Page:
Brad Nading/Telegram

Lighting above the large classroom meeting area in the School of Arts and Communications at Garden City High School. bring their entire student body into one space. The gym (at the previous high school) just wasn’t big enough to handle all the kids and put them in a seat,” Nelson said. The gymnasium features a lower-level court, with people entering the gym at the top of the stands and working their way down to their seats. A separate practice gym is adjacent to the main gym. A greenhouse is on the

west end of the facility, a feature not common in many high schools. The greenhouse will be utilized by the school of trade and health sciences. “The instructors wanted to get a greenhouse for part of their curriculum, so that was added to that side of the building as part of that academy,” Roy Cessna, public information officer with USD 457, said. Nelson added that the new school is fully compli-

ant with the Americans with Disabilities Act, with numerous features in place to serve all visitors to the facility. “The school is entirely accessible from an ADA standpoint. It has three elevators that will take you up to all of the levels,” Nelson said. The school is basically a two-story structure, but there are areas that have three-story spaces, including the arts and communi-

cations area. In keeping with the fresh design at the new school, new artwork was installed in the various academies. Large, multicolored murals adorn the walls in the facility, with inspirational quotes and imagery that pertain to the course of study in the academies. A mural in the school of trade and health sciences reads “Space is the breath of art,” a quote by Frank Lloyd Wright, a prominent American architect and designer. Tracy Leiker, associate principal in the freshman academy, helped spearhead the new artwork in the high school. Staples from the old high school were brought over to the new building, in addition to the new murals in each of the four academies, as well as in the commons/cafeteria area. The school’s mascot, the buffalo, is well represented in the new school. “We brought over the sodbuster buffalo. ... It’s

a stuffed buffalo that was formerly near the athletics department (in the old school). It’s now by the auditorium,” Leiker said. “TaTonka,” a bronze buffalo designed and crafted by Javier Rivas, a 1999 graduate of GCHS, was moved to the new facility, as well. It is now located by the front visitors entrance. A bronze buffalo statue was donated this year by the classes of ’61, ’62 and ’63. A sand blasted buffalo statue donated by the classes of ’67, ’68 and ’69 is now outside the commons area courtyard. It was brought over from the other school, Leiker said. In addition, a Garden City Senior High buffalo monument, donated by the class of ’79, is now outside the commons area courtyard. It also was brought over from the other school. A buffalo mosaic created by the GCHS art department is now at the front entrance. It was brought out of storage and repaired by the current art club.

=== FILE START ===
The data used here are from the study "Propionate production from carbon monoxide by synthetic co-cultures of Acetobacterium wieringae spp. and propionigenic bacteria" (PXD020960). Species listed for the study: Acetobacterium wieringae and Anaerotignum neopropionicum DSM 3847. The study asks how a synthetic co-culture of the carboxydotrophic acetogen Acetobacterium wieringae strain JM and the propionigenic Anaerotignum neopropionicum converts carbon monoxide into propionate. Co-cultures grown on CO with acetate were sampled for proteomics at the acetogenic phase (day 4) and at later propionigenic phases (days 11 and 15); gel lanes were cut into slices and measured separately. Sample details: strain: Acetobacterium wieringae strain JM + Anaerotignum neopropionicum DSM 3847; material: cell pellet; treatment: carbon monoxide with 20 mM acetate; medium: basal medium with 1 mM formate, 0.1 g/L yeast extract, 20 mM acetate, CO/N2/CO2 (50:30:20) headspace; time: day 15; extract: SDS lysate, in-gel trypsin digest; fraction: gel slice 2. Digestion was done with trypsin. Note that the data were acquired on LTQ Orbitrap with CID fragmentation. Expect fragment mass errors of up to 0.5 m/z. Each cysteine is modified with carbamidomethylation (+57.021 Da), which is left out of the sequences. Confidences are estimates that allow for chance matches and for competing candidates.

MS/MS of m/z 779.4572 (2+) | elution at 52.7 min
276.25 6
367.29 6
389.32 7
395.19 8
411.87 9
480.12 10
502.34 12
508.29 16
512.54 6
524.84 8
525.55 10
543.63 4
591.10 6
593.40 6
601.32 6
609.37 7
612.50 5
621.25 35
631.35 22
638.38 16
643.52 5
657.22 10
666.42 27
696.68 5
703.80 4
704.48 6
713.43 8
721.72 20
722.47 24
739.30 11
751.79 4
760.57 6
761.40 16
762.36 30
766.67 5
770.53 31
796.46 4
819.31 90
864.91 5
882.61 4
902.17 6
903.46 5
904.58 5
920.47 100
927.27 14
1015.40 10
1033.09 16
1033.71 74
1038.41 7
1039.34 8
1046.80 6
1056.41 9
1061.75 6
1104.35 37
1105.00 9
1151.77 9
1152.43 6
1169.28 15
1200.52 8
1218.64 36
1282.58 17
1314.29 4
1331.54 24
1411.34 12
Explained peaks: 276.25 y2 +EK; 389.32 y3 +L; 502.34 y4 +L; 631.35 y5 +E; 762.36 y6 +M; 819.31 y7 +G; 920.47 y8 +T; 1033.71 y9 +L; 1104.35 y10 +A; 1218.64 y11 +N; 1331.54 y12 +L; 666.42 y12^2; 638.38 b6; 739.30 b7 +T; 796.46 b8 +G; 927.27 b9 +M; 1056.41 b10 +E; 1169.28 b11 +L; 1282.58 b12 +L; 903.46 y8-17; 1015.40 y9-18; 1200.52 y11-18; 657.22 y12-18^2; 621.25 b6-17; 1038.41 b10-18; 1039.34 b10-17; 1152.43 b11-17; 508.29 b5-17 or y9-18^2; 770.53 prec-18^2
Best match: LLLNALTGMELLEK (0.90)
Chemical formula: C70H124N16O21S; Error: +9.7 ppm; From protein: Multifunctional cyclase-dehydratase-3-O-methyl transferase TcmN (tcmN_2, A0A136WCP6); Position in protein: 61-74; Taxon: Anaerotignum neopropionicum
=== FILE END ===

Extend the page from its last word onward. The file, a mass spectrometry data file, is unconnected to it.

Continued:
Go Buffs! Congratulations! Brad Nading/Telegram

Windows that allow natural light in are found throughout the new Garden City High School.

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TUESDAY, August 28, 2012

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A panoramic view of Garden City High School’s south entrance.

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A courtyard area is located outside the south entrance side of the new Garden City High School.

Brad Nading/Telegram

Brad Nading/Telegram

A view of the Garden City High School commons area.

A group of soccer fans sits along the top row of the home bleachers Saturday as the Garden City High School boys’ soccer team faces Emporia. The varsity and junior varsity games were the inaugural games for the football, track and soccer facility.

Congratulations on the investment of the many bright, young people of tomorrow!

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TUESDAY, August 28, 2012

the Garden City Telegram

Changing education with a

Wave of new technology By RACHAEL GRAY

Students can make videos and take photos of experiments to consult later for observations or to draw conclusions, he said. In addition to science teachers, other teachers are finding other uses for the iPad in their classrooms. Remmich has consulted with English teachers, who say iPads can provide more information on literature, including interactive plays and animations. Math teachers use the iPad in similar ways to Remmich, offering questions with instant answers. Biology teachers can use different apps to show students the inside of the

rgray@gctelegram.com

W

Becky Malewitz/Telegram

GCHS’ 1-to-1 iPad initiative will equip each student at the high school with an iPad to individualize, work from and take home. Technology administrators expect to hand out iPads after Labor Day.